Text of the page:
In the Schering-Plough ENHANCE Securities Litigation (Case No. 08-285, U.S. Dist. Ct. NJ Dist.), a federal securities fraud putative class action, Judge Cavanaugh just ruled that the various statements made — by six confidential witnesses (former employees), as well as the public, but anonymous, CafePharma postings (which very-accurately pre-saged, by months, the disappointing study results in the pivotal ENHANCE trial — on Vytorin/Zetia) are properly to be included in the moving papers which frame the suit — thus “. . .The CafePharma postings and confidential witness statements are relevant to the ultimate issue of scienter [or “guilty knowledge”] in that they purport to show the timing within which Defendants became aware of the ENHANCE study’s results. . . .”
More from today’s Opinion (PDF file), entered by Judge Cavanaugh:
. . . .Defendants move under Rule 12(f) to strike a series of statements in the Complaint as “immaterial, impertinent and scandalous.” Specifically, Defendants object to the Complaint’s reference to: (1) anonymous postings on the CafePharma Web site; and (2) statements from six anonymous former Schering-Plough employees. Because the Court finds that these statements are neither immaterial, impertinent, nor scandalous, however, Defendant’s motion to strike is denied. . . .
Defendants argue that the Complaint’s references to anonymous postings on the CafePharma Web site and to statements by confidential witnesses should be stricken from the record as impertinent and scandalous. The Court disagrees. The CafePharma postings and confidential witness statements are relevant to the ultimate issue of scienter in that they purport to show the timing within which Defendants became aware of the ENHANCE study’s results.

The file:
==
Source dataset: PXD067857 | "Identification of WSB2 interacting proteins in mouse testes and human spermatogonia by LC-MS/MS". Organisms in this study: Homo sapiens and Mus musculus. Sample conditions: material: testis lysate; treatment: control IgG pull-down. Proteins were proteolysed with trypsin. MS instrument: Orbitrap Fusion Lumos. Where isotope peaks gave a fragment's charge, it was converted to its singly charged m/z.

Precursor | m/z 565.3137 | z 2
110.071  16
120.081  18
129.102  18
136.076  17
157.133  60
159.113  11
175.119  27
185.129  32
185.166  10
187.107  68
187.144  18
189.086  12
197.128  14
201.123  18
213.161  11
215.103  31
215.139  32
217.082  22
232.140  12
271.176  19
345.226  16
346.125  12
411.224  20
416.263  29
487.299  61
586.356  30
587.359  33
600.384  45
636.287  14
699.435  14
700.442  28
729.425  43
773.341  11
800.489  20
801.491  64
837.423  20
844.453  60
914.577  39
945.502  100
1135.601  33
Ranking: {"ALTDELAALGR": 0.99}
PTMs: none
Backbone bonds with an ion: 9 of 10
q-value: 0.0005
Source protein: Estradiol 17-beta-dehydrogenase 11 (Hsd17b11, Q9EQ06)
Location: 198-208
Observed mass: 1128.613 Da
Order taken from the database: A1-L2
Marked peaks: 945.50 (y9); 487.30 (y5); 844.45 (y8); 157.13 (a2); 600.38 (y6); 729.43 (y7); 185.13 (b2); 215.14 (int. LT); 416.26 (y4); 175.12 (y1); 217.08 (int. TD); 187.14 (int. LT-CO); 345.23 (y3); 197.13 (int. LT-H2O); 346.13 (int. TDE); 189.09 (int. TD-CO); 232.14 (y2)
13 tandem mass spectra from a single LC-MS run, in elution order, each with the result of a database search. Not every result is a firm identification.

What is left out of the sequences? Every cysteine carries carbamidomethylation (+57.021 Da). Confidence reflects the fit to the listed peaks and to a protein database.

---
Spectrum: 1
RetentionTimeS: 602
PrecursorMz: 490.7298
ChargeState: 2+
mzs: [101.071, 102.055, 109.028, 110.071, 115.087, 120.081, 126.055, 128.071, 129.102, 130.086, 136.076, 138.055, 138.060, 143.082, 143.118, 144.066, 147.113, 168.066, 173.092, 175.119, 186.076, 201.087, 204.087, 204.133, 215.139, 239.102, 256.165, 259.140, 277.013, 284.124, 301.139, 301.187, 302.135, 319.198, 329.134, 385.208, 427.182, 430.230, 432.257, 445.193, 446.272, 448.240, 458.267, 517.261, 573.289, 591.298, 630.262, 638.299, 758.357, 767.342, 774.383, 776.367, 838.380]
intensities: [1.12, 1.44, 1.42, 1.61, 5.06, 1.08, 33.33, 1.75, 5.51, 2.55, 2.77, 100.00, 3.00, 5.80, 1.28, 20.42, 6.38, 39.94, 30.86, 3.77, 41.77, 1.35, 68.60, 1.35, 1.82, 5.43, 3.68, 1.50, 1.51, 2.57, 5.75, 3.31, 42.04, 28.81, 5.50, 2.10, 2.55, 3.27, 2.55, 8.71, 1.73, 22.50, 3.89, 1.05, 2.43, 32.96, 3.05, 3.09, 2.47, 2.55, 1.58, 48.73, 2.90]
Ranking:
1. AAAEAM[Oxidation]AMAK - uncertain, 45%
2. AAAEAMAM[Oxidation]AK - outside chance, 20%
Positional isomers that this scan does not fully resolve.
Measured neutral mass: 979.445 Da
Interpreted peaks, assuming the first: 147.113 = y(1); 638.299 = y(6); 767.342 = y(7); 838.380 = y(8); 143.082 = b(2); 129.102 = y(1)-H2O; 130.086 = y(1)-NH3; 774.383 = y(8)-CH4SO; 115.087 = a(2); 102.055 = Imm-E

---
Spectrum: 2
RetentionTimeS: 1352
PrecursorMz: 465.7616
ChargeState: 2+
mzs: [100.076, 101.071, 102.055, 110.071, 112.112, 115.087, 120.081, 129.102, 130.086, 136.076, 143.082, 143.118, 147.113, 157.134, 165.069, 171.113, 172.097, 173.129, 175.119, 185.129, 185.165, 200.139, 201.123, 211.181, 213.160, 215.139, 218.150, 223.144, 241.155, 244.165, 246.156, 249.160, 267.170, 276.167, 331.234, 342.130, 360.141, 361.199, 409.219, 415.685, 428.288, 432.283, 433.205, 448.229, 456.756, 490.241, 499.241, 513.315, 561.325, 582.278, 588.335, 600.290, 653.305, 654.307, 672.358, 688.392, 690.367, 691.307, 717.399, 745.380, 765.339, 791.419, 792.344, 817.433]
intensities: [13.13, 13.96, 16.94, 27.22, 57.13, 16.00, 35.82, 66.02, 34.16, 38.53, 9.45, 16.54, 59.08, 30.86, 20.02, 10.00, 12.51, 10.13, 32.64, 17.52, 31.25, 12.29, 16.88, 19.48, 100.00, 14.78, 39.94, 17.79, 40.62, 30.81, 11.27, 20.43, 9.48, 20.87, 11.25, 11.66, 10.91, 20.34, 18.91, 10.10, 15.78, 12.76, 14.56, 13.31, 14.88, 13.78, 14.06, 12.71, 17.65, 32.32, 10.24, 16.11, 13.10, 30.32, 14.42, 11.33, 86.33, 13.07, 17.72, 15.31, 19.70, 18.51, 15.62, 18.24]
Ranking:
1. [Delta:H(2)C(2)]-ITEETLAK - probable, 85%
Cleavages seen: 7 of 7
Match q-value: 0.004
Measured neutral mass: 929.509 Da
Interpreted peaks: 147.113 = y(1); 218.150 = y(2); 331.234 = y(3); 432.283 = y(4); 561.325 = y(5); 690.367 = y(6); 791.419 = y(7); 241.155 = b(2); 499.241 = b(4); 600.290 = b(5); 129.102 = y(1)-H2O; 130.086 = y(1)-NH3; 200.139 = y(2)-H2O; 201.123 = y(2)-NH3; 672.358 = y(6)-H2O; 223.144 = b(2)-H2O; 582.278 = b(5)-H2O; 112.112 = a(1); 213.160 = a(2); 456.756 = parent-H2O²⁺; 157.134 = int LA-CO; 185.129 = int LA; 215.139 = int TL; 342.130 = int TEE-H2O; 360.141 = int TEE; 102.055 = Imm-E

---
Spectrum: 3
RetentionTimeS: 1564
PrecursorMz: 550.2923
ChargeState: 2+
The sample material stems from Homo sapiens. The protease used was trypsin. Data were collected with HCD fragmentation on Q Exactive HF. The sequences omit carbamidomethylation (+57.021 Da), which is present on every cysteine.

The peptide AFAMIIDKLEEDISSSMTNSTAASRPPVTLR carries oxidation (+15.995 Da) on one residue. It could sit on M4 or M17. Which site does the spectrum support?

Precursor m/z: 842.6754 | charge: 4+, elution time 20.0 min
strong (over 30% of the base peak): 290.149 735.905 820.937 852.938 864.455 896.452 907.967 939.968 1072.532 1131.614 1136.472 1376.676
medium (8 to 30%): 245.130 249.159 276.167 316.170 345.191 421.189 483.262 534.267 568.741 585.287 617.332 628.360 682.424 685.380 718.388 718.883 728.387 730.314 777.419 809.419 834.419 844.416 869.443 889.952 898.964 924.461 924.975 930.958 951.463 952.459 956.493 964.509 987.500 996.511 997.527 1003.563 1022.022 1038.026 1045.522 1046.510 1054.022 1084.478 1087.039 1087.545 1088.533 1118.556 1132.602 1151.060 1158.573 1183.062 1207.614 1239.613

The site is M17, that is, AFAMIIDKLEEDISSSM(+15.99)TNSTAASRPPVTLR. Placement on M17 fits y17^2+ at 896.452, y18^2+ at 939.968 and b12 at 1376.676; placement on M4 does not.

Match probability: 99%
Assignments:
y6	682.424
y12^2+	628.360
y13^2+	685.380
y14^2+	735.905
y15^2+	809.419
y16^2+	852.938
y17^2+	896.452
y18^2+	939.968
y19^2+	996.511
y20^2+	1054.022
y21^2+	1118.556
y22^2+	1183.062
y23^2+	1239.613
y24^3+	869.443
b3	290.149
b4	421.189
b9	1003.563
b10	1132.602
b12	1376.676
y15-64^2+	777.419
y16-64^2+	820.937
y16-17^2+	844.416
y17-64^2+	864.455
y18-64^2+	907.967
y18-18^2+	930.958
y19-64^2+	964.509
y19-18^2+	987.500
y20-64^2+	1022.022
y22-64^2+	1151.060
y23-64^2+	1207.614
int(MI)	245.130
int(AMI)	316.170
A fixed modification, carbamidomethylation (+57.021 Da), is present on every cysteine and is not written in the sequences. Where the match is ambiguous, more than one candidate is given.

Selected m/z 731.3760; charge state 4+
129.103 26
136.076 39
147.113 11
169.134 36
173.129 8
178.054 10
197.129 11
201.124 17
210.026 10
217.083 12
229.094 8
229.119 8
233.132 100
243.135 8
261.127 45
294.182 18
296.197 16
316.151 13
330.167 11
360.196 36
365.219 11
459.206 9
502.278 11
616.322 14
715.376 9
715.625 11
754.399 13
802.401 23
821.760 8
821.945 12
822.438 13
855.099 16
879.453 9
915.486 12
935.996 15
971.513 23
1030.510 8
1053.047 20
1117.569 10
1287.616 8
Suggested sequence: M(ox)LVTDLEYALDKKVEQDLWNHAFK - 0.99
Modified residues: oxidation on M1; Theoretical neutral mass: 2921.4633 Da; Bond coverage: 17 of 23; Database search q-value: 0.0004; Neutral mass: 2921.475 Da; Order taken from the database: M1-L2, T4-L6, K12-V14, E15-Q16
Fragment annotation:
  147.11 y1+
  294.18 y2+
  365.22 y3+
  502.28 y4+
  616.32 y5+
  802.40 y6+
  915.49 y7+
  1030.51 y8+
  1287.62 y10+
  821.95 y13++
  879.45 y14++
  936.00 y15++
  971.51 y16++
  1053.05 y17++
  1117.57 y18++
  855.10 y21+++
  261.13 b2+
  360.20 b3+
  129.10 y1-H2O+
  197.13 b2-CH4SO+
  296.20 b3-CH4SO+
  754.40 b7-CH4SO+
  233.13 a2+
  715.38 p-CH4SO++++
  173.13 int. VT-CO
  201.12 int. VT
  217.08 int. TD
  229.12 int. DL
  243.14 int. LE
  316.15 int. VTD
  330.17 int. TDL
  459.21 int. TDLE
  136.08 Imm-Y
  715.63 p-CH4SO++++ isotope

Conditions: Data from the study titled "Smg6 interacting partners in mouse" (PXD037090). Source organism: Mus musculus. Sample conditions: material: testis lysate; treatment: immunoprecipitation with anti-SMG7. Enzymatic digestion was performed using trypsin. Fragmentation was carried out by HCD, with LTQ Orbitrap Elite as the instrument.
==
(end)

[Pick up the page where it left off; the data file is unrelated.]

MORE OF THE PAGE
Arguments over the statements’ admissibility are unpersuasive because such considerations are improper at this stage of the litigation. See Biovail Corp. Int’l v. Hoechst Aktiengesellschaft, 49 F. Supp. 2d 750, 771–72 (D.N.J. 1999). Nor is the Court persuaded by Defendants’ arguments under Tellabs, Chubb, and Avaya that Plaintiffs’ anonymous source allegations should be stricken from the record. See Tellabs, Inc. v. Makor Issues & Rights, Ltd., 551 U.S. 308 (2007); Cal. Pub. Emp. Ret. Sys. v. Chubb Corp., 394 F.3d 126 (3d Cir. 2004); Inst. Inv. Group v. Avaya, Inc., 2009 WL 1151943 (3d Cir. Apr. 30, 2009). These cases deal primarily with the proper weight to be accorded to evidence of scienter at the motion to dismiss stage, and say nothing about taking the “drastic step” of striking materials from the record. Finally, the Court rejects Defendants’ argument that the contested statements are “scandalous” because all of the statements appear relevant to scienter and the Court sees no evidence suggesting that they “improperly cast a derogatory light” on Defendants. See 5C Charles Alan Wright & Arthur R. Miller, Fed. Prac. & Proc. § 1382 (3d ed. 2008). Accordingly, because the Court finds that the contested citations to the CafePharma Web site and confidential witnesses are relevant to the issue of scienter, and because it appears that Defendants will not be unfairly prejudiced by their remaining in the record, the Exchange Act Defendants’ motion to strike is denied. . . .
Buckle-up, buttercup. This is a subtle suggestion, from the very-able jurist, that Schering-Plough’s lawyers ought to be thinking settlement, rather than scorched-Earth, at or after, trial.